A prairie reminder: Patience

Six years ago, I prepared the soil and sowed the seeds for a native Iowa prairie. The seed mix I chose from Ion Exchange contained 37 different varieties of prairie wildflowers and grasses. I was so eager for my new prairie to take root and grow, I called Ion Exchange repeatedly to question one thing and another. Each time, I asked, “When? When will I see the flowers?”

Patience rewarded - Butterfly milkweed, 2014

Patience rewarded – Butterfly milkweed, 2014

Their counsel was that prairies take time. The man actually told me to go away for a couple of years. When I came back, the prairie would be there. I laughed, got the point, and stopped calling him.

As the years passed, I learned he was right. Prairies take time – and patience – something I’m remarkably short on. Each year, I identified the plants as they bloomed, marveling over each flower I hadn’t seen before and marking it off the master list. From Canada milkvetch to anise hyssop, dotted mint to rattlesnake master, New England aster to stiff goldenrod, the prairie flowers appeared. All except one. Butterfly milkweed.

I was so eager to spot butterfly milkweed. It’s the only prairie plant I know with an orange blossom. But it didn’t come. I speculated that the seed was not viable. Or maybe the prescribed burn we did at year four killed the seed. Or maybe it hadn’t been part of the mix at all.

Last year, I began to think about taking matters into my own hands and getting more of this particular seed to sow into the prairie. Time passed and I didn’t make the order. As winter turned toward spring, I thought of ordering¬† plant sets. I really wanted to see those orange blooms. But I didn’t get them ordered.

Then recently, as I walked by the prairie, a flash of orange caught my eye. I waded into the grass and there it was – butterfly milkweed! After all this time. As beautiful as I had thought it would be. And even more precious for the long wait.

Readers who have followed my journey with the prairie (search this blog for “prairie”) know I’ve taken many lessons from the prairie. One of them I apparently need to keep learning is to be patient. I may want what I want, when I want it, but if I am patient, the prairie offers up its beauty in its own time.¬†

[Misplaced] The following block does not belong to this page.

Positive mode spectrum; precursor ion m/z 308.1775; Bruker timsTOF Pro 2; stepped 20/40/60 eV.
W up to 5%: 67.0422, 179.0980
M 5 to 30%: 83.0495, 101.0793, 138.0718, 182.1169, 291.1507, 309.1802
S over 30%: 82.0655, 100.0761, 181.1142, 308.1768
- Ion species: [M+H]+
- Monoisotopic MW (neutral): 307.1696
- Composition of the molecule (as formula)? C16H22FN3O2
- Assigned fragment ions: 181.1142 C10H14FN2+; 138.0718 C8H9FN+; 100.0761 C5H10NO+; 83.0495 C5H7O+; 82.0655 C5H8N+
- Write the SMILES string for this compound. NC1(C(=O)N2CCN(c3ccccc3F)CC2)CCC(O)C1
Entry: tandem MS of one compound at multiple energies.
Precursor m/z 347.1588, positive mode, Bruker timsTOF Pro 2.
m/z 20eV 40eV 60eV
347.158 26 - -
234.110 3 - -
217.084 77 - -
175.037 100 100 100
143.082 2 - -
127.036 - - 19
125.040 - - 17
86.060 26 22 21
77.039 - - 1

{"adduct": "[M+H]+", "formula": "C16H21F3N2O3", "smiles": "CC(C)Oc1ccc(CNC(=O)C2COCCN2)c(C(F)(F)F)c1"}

What’s the life lesson you need to learn? And what reminds you?

Comments

  1. Love this, Carol. I can be impatient too often too and this is a perfect prairie reminder of the wisdom of waiting. The butterfly milkweed, in all of its orange splendor, is beautiful!

    • Carol Bodensteiner says:

      The prairie always has something to tell me if I slow down enough to listen. Thanks for stopping by, Linda.

  2. The milkweed was waiting for your book to come out! <3

  3. Elfrieda Schroeder says:

    Our son-in-law, Chris Friesen, an endangered species biologist did a Masters Thesis on the Western Prairie Fringed Orchid, which is an endangered species that grows in only a very small area of the Manitoba Prairies and in some parts of the US. Have you ever come across it? My son-in-law has taught me to look very carefully for tiny beautiful things in the prairie grass. The butterfly milkweed is gorgeous.

    • Carol Bodensteiner says:

      I have not seen the Western Prairie Fringed Orchid. I looked it up just now and it’s a lovely flower. The maps show Iowa wetlands as prime territory. Since my prairie is really dry, I’ll have to look for the orchid when I get to wetter areas.

      To slow down and look carefully is another of the lessons my prairie has taught me, as your son-in-law has taught you, Elfrieda. The big, showy yellow flowers grab our attention, so it’s easy to overlook the tiny flowers and quieter lilac, pink, and blue colors. There’s always something to see in the prairie, if we take time to look.

  4. Carol, as you can tell, I am woefully behind on blog reading. When I saw the word “patience” in this post title, I knew it was meant for me. My patience is often so lacking and yesterday was one of those days. I wasn’t waiting impatiently for butterfly milkweed. I was waiting for my husband to get a move on at the grocery store. He was shopping like he’d never been there before, and he had! Pretty soon my impatience gave way to frustration and then his mood was affected, and our day went sour. Like you, I need to grow in my patience abundantly. Perhaps I can find some seed to take care of my problem. :) Thanks for a thought provoking post.

    • Carol Bodensteiner says:

      Ah, Sherrey, my friend. What you write could just as easily be me. My impatience often spills out in unpleasant ways on those closest to me. And it’s not pretty. We just keep trying to do better – and thank your lucky stars that we have people who love us in spite of our shortcomings.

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